Making Room in Small Ways
One way I’ve seen people heal from voice trouble is by letting their healing creep in one little bit at a time. They make little pockets of space for better thoughts, better habits, or better intentions. They make room for healing in small ways that eventually add up to the end goal.
We are creatures of habit, would you agree? So, sometimes trying to make all the changes all at once fails us. (Not just sometimes, actually. Most of the time.) We benefit from making small adjustments toward healing in our attitudes or perceptions coupled with small actions because [small attitude adjustments + small actions + repetition + time] wins the race.
“Authentic and positive relationships are not built in a day. Put your best and most honest self forward and then trust the process. A mentor of mine said that experience is just time in disguise. Neither can be truncated or expedited. You just have to keep showing up, keep expanding your reach, keep learning and growing, and individual relationships will fall into place as they should.”
from TomatoSass, a Blog for Women in the Music Industry
Brené Brown continues to give us gifts of magnificent proportions. I just saw her talk on the “Anatomy of Trust” and wanted to rebroadcast it’s existence in case someone out there happens upon this blog and has space for 20 minutes or so of life-altering goodness. (video below, btw)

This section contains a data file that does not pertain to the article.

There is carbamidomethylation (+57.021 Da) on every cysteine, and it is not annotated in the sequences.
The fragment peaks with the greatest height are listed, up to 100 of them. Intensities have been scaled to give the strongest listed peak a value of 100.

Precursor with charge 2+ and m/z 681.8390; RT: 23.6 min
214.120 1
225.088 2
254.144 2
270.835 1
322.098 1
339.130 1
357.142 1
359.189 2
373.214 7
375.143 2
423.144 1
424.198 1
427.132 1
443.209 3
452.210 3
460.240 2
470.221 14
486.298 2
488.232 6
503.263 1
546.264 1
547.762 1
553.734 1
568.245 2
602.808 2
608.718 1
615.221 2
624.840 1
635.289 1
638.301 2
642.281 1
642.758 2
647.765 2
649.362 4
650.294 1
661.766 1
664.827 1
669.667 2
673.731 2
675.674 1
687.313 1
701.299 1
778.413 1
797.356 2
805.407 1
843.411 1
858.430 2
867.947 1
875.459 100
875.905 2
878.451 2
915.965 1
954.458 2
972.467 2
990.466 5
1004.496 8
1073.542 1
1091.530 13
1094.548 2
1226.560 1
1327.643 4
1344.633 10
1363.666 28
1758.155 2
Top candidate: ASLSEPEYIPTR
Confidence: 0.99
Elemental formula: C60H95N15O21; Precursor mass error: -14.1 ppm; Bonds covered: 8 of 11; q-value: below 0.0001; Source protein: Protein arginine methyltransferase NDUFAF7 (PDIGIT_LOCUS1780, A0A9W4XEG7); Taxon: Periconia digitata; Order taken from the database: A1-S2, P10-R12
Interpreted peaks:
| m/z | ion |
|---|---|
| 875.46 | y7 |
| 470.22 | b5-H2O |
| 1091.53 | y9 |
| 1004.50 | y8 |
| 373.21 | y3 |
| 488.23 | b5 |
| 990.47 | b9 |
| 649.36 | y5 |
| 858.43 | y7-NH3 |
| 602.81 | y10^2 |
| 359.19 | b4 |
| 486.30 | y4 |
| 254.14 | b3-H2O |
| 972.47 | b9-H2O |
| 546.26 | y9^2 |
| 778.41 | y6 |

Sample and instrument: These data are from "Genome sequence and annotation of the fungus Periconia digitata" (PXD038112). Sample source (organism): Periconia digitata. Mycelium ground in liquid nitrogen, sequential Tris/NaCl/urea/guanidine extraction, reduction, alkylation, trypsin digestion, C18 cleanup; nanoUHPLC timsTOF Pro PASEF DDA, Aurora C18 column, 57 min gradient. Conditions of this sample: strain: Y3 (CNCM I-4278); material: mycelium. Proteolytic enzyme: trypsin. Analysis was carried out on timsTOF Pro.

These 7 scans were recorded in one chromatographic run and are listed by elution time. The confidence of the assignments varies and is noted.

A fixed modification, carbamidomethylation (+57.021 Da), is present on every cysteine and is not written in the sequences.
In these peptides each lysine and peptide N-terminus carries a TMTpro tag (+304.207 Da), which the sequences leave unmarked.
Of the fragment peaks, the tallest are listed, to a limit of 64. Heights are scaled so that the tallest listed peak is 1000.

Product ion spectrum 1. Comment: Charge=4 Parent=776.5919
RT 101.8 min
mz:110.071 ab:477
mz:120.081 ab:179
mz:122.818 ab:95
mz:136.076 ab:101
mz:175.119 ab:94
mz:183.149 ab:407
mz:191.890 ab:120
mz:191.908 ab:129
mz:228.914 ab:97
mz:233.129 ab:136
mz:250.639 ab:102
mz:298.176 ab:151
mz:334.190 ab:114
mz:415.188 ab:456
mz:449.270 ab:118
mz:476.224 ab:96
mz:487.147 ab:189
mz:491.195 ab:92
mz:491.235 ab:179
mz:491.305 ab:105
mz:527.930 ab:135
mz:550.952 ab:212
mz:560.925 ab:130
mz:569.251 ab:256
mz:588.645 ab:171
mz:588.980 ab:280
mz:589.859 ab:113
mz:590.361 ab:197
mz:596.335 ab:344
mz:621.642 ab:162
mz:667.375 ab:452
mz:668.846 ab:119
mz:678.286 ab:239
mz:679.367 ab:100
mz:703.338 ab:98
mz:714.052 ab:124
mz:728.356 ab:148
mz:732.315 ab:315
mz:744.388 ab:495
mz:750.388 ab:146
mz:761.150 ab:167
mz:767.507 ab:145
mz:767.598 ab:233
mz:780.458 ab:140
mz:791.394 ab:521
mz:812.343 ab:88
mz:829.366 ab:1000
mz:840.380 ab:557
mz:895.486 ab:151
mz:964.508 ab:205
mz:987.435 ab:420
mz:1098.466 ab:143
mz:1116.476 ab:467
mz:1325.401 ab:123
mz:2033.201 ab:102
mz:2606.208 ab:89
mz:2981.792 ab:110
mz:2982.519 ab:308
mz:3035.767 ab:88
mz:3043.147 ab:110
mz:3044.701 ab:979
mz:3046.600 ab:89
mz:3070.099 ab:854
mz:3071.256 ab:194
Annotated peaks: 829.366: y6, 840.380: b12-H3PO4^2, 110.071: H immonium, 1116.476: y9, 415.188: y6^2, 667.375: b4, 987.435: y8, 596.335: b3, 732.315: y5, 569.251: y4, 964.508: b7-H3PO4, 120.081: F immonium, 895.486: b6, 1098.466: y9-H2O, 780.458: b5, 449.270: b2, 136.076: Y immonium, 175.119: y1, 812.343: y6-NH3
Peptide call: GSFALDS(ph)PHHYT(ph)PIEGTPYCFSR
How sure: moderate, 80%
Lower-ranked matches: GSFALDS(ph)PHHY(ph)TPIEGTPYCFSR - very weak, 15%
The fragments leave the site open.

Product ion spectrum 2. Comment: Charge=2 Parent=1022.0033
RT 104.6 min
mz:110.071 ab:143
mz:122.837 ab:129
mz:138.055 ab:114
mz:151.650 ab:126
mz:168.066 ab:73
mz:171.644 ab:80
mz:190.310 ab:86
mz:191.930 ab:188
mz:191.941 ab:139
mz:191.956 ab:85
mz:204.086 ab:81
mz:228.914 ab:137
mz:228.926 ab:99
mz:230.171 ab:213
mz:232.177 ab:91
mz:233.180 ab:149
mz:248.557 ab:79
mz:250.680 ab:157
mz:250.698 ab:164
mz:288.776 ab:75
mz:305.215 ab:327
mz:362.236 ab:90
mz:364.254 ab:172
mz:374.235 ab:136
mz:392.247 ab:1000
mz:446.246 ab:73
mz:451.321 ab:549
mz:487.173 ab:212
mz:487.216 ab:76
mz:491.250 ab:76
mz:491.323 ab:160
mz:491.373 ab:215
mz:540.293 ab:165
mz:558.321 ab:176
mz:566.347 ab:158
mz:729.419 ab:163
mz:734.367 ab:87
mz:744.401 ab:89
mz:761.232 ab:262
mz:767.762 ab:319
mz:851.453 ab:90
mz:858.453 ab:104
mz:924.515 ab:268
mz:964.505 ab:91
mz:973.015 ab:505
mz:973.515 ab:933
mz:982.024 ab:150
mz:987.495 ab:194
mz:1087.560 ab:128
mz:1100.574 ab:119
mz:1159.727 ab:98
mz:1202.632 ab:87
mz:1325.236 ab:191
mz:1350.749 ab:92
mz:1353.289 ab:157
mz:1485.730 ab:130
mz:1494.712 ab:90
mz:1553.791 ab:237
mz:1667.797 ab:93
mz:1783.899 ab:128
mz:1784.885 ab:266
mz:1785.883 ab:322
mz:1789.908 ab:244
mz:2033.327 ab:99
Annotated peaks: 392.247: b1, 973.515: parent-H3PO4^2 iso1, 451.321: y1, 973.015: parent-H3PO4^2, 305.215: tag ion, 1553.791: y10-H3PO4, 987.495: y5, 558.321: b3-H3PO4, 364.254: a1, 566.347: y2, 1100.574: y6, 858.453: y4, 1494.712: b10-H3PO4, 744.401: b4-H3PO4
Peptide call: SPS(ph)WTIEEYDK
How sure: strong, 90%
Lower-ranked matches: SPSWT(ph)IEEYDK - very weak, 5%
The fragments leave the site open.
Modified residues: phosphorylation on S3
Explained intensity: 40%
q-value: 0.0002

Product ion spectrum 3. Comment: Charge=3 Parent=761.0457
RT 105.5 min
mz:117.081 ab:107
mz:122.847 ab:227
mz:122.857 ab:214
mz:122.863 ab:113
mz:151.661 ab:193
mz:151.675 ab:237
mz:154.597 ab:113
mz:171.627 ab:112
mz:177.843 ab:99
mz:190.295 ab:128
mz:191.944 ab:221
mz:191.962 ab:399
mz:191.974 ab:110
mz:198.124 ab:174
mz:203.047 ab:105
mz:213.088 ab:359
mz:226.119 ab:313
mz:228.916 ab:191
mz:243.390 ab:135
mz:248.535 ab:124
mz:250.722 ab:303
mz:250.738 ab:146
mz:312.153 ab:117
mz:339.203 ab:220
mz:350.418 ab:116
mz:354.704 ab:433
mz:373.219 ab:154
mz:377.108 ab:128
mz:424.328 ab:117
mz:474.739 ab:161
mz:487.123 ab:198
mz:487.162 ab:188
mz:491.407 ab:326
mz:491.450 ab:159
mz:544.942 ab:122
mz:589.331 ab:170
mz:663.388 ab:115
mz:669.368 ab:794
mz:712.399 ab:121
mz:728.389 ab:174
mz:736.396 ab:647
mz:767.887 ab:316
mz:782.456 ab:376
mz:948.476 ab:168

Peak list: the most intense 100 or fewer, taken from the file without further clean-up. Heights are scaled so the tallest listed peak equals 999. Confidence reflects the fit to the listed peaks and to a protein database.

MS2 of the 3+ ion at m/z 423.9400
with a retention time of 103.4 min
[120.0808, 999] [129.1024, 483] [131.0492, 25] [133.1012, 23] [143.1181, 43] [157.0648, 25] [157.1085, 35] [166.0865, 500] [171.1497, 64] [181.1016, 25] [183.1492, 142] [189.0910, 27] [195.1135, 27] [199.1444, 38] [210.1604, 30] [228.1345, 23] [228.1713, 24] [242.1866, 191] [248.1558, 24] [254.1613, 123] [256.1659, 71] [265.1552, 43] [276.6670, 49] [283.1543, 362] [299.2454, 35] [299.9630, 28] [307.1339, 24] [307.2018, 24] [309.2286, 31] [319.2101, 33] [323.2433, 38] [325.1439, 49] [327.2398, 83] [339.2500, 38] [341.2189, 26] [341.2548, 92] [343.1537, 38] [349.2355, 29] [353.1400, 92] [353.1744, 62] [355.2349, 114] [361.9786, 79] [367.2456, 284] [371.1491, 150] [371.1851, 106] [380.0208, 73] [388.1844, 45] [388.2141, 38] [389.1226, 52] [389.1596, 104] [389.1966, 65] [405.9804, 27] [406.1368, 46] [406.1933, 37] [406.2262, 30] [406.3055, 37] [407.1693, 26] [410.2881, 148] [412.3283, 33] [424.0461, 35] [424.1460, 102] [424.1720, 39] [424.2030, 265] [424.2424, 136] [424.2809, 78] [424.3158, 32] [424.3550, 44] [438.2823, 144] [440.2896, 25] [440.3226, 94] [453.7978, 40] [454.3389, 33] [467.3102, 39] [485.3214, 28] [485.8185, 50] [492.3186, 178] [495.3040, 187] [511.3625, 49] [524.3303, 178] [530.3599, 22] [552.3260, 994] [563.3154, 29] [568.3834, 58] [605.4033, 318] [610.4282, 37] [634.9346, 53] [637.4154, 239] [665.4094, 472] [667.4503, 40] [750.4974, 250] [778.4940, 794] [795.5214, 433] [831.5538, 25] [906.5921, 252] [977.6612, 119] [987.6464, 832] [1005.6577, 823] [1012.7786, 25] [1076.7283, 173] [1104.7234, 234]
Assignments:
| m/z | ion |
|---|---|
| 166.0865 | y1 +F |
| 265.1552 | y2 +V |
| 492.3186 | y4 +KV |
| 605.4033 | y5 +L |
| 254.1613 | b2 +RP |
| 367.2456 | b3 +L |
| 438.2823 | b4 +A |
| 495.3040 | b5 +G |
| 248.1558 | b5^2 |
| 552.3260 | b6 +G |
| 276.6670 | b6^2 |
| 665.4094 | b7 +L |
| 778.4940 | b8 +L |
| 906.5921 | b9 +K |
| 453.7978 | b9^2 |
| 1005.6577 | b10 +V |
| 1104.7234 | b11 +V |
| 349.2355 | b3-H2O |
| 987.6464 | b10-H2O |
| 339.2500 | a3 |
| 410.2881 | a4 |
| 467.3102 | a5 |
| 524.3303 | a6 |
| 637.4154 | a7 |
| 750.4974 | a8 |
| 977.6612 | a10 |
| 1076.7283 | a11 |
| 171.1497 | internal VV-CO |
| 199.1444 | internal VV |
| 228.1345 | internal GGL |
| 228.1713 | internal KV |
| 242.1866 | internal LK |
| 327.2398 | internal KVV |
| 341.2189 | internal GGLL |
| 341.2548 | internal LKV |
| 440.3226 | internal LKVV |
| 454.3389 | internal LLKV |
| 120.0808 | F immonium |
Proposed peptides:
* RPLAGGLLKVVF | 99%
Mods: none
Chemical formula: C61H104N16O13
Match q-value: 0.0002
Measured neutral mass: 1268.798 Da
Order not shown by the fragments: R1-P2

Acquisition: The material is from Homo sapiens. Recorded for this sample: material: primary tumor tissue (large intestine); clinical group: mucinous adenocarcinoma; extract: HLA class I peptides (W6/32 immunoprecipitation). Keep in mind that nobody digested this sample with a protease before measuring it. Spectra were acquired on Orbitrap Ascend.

I love technology and our ability to freely broadcast transformative information! So much it makes me want to cry, but I digress. On with the show.
Brené’s research reveals how trust functions, and in typical BB fashion she brings it home through real-life stories and her wide, open heart. This video settles like warm hugs in your chest the same way a deep and intimate talk with your bestie does, at a time when you need it the most.
by Justin Petersen
Chief Justice Charles Evans Hughes once wrote,
“We are all of us three persons: the one we think ourselves to be, the one others think us to be and the one we truly are.”
This plight is never so acute as when applied to the student singer and how they perceive themselves through their voice. In my work, I have found that one of the most important things to do is to help singers find their ‘basic vocal tone.’
In his book Voice: Psyche and Soma, Cornelius Reid makes an exceptionally important point often skimmed when examining his substantial pedagogy: the topic of aesthetic listening and its inherent dangers.
Aesthetic listening is hearing a voice in a way that overlays aesthetic and stylistic preferences onto the mechanism (‘the one we think ourselves to be’). For example, a classical voice teacher might prefer darker, rounder tones and would train students to emit sounds in that way. A musical theater voice teacher might go the opposite way and entrain a voice into a very bright, brassy, forward sound. Both are ‘specializations,’ a term borrowed from Peter T. Harrison in his book The Human Nature of the Singing Voice.